Nicolas Poussin's epic work at risk of export from UK

A brilliant painting by Nicolas Poussin may join thousands of other outstanding works of art, archaeological artefacts and cultural objects of importance that have departed the British shores over the last year.
The Infant Moses Trampling Pharaoh’s Crown, which was executed by the brilliant French baroque master between 1645 and 1646, is at risk of being exported overseas unless a £14 million offer is made by an individual or institution in the UK.
Appreciating the value of this fantastic work, which has been in the country for over 200 years, culture minister Ed Vaizey has placed a temporary ban on this work leaving the country, hoping that in the interim, some viable solution can be made.
As the Guardian reported, over 33,000 valuable works of art and objects have been snapped up by foreign buyers, delivering blow after blow to the UK’s long-standing and robust reputation as a vibrant centre of art and culture.
“It would be a terrible shame if this dramatic work by Poussin was to be moved abroad permanently,” Mr Vaizey said. “I hope that a UK buyer can be found and that the painting remains here in the UK where it can be enjoyed by the British public.”
The painting tells the story of the childless daughter of Thermutis who adopts the young Moses to one day succeed the Pharaoh. It specifically shows the infant treading over the Pharaoh’s crown, a stark metaphor of what was to come – he would lead the Israelites to freedom from Egypt.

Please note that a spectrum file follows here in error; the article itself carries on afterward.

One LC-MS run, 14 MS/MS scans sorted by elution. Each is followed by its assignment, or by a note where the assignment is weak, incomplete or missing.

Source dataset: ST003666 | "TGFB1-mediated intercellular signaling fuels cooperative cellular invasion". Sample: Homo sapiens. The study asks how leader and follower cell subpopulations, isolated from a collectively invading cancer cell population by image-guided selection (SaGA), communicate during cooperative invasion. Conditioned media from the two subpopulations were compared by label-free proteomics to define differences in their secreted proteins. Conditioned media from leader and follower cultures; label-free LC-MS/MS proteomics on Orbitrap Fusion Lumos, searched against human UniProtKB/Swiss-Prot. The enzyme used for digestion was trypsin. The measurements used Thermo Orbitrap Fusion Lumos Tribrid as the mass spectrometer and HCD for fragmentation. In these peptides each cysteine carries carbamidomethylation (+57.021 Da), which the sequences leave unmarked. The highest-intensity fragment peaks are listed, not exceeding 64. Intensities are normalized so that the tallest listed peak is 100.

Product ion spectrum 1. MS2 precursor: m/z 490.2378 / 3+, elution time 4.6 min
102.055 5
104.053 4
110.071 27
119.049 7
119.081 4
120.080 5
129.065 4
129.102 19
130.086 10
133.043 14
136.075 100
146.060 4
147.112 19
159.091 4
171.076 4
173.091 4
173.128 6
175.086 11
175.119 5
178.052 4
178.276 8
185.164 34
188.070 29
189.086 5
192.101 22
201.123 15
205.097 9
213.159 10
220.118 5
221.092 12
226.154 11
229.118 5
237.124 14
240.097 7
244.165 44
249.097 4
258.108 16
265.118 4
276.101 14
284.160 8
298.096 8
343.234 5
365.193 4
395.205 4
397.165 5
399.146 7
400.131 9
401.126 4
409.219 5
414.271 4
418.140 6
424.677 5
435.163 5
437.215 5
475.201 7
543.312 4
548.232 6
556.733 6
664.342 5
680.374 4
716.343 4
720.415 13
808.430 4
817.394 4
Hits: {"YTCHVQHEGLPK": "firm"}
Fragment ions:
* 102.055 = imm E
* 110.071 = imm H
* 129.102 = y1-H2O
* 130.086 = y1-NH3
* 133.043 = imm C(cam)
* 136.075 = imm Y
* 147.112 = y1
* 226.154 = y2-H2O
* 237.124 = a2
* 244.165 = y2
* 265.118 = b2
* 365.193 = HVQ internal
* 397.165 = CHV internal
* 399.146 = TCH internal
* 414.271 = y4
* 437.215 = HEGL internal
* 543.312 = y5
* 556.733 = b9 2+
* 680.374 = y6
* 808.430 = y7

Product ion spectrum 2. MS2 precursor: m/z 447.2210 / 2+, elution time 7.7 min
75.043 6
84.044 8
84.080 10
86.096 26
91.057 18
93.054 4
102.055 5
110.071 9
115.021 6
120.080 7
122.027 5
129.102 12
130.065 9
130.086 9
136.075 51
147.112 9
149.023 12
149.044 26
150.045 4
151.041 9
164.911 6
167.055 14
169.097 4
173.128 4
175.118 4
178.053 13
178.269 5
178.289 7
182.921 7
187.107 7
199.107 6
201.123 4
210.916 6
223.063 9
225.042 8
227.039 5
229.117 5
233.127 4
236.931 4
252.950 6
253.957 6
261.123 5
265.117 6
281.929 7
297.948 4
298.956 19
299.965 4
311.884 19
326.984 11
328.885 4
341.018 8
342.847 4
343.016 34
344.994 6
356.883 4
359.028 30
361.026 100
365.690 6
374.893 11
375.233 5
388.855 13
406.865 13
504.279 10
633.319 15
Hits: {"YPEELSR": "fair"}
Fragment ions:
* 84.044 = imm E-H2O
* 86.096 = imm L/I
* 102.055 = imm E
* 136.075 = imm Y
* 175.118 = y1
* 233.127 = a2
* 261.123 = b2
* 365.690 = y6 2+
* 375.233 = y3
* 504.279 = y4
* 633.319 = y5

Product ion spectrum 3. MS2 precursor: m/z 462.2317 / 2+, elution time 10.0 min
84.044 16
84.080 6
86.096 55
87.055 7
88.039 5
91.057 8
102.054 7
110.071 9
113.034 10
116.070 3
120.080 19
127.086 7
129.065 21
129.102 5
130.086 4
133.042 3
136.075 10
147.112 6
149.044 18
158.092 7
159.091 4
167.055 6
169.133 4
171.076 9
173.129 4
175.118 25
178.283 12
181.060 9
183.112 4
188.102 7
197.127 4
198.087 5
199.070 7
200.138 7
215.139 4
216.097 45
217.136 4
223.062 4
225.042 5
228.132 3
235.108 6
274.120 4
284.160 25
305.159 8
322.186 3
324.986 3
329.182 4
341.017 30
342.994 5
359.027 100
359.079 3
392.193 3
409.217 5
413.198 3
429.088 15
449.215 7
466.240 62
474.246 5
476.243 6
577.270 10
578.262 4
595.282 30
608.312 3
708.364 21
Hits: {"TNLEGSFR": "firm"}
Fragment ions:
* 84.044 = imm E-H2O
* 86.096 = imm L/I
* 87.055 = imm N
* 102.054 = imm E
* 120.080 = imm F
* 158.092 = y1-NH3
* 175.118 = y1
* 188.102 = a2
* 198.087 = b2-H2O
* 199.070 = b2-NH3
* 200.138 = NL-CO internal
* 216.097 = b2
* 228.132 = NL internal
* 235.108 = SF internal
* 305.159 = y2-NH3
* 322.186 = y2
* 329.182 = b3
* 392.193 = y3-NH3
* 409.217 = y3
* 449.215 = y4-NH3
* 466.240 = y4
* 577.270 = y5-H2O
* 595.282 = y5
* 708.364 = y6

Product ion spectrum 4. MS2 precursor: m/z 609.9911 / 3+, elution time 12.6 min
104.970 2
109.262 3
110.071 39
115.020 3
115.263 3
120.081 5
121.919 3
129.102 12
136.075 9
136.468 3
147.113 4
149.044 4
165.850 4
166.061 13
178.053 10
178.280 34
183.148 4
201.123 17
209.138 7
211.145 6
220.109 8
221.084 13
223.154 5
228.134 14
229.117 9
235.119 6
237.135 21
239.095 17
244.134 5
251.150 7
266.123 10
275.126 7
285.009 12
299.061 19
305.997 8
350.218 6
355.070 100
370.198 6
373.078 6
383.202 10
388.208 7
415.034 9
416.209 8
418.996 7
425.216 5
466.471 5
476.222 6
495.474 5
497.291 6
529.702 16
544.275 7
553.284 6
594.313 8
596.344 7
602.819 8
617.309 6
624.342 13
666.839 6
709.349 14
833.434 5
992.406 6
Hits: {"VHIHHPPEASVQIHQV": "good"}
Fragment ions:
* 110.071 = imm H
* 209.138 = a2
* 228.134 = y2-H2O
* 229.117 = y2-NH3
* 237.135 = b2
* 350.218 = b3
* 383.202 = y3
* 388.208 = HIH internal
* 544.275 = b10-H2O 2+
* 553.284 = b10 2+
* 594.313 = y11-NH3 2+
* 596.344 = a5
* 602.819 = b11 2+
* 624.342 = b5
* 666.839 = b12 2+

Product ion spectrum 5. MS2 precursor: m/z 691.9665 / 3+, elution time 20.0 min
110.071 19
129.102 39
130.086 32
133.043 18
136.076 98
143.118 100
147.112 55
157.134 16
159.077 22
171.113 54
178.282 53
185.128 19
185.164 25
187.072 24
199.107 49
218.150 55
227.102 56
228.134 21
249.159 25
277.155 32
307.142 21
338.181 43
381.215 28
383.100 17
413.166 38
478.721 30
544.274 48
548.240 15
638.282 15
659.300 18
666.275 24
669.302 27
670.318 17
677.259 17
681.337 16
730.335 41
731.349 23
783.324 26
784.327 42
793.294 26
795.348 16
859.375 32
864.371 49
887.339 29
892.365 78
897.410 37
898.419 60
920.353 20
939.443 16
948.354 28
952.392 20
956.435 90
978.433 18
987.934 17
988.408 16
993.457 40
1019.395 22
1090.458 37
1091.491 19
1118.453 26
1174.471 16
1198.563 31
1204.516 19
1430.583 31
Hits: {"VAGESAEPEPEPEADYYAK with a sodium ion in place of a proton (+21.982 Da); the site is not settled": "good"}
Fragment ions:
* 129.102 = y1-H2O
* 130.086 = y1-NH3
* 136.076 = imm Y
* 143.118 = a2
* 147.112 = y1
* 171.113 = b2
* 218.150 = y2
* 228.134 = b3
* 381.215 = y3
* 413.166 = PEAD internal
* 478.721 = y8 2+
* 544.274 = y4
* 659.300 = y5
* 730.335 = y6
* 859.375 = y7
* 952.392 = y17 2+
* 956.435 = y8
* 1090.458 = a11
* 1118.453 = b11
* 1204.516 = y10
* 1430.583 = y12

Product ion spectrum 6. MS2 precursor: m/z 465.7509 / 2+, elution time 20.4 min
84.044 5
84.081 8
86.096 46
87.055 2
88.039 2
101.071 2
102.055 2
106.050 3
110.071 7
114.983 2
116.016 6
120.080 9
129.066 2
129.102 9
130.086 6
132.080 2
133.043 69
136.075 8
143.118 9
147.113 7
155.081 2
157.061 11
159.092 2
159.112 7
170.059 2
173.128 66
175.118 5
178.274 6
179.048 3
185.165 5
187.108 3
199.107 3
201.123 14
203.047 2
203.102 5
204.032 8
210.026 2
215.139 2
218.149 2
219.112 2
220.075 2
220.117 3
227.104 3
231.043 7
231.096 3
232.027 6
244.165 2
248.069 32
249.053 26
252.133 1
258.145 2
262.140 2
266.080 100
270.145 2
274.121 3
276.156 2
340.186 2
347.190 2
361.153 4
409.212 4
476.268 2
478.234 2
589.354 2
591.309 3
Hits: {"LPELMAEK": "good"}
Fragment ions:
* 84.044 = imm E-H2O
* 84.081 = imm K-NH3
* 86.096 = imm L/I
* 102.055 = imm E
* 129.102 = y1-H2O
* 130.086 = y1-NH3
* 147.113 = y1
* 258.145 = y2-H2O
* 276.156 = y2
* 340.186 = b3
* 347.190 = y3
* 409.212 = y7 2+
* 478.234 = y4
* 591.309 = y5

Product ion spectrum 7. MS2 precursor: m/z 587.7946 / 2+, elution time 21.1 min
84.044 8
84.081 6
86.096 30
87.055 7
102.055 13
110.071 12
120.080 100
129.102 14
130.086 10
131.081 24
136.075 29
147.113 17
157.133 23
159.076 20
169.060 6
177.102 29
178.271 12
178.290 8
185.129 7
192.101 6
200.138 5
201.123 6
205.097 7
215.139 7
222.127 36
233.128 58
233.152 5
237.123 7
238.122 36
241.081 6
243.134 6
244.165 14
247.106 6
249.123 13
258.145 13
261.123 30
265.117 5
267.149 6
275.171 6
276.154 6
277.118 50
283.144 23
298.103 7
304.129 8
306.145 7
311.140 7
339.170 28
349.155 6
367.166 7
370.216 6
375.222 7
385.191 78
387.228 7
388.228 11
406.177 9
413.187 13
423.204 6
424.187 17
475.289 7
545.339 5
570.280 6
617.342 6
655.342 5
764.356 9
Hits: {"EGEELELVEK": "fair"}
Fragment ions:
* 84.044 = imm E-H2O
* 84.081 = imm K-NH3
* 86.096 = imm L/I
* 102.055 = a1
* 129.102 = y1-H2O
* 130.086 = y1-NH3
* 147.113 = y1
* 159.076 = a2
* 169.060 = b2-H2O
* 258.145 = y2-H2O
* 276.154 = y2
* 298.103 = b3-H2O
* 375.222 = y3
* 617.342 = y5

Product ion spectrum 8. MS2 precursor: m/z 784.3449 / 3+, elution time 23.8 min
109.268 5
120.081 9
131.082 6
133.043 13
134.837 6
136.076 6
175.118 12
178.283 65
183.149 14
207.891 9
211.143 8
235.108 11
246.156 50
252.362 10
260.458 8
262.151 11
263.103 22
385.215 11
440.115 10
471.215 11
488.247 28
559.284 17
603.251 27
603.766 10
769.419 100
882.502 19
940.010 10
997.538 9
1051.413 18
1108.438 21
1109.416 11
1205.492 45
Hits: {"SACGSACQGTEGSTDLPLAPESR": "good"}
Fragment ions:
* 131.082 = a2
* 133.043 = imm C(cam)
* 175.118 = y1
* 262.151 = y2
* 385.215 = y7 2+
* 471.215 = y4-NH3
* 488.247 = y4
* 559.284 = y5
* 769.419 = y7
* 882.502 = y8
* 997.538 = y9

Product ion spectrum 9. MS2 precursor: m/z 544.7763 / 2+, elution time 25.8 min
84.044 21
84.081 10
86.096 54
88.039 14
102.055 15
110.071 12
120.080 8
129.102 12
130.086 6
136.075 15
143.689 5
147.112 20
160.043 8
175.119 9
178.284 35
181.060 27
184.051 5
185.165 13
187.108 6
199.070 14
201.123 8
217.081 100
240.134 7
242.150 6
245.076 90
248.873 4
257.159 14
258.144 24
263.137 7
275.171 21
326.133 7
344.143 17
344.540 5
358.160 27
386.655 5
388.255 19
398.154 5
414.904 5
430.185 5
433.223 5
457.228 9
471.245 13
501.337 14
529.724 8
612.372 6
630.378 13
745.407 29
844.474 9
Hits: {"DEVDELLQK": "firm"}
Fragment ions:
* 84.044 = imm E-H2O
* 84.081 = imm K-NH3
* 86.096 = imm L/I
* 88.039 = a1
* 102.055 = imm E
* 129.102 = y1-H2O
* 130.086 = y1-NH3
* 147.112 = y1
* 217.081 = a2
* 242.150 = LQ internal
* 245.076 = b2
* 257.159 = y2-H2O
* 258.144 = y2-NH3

Mr Vaizey’s decision was, in part, influenced by the counsel of the Reviewing Committee on the Export of Works of Art and Objects of Cultural Interest (RCEWA), which is administered by Arts Council England.
The RCEWA described Poussin’s The Infant Moses Trampling Pharaoh’s Crown as being of “outstanding aesthetic importance” and equally critical for study of the painter’s work.
“With its frieze-like composition and frozen gestures and expressions, no picture better expresses Poussin’s position as the arch-classicist of seventeenth-century European painting,” explained Aidan Weston-Lewis from the RCEWA. “It is above all in its chilly austerity, reminiscent of a Greek tragedy, that its greatness lies.”
The task at hand is rather difficult with the Guardian’s art critic Jonathan Jones remarking that these days it is very rare for wealthy individuals to step up and save the day – museums and galleries remain our only viable way of saving prominent works.
Nevertheless, this process has a successful track record – despite the exodus as highlighted above – and well-established institutions possess the resources, both in terms of manpower, reach and finances, to make a purchase.
“This is a great work of art that came to Britain at the end of the eighteenth century and belongs not just in this country but in one of our public collections”, remarked Mr Jones. “It’s time for a museum to gear up its publicity machine, call the Art Fund, and launch a campaign.”
The decision to approve the export licence has been deferred until April 22nd 2014, with an option to extend it to October if an individual or organisation can successfully demonstrate that they have a “serious intention to raise funds to purchase the painting”.
Cadogan Tate, experts in fine art shipping, works with museums, galleries and artists to deliver secure art storage solutions.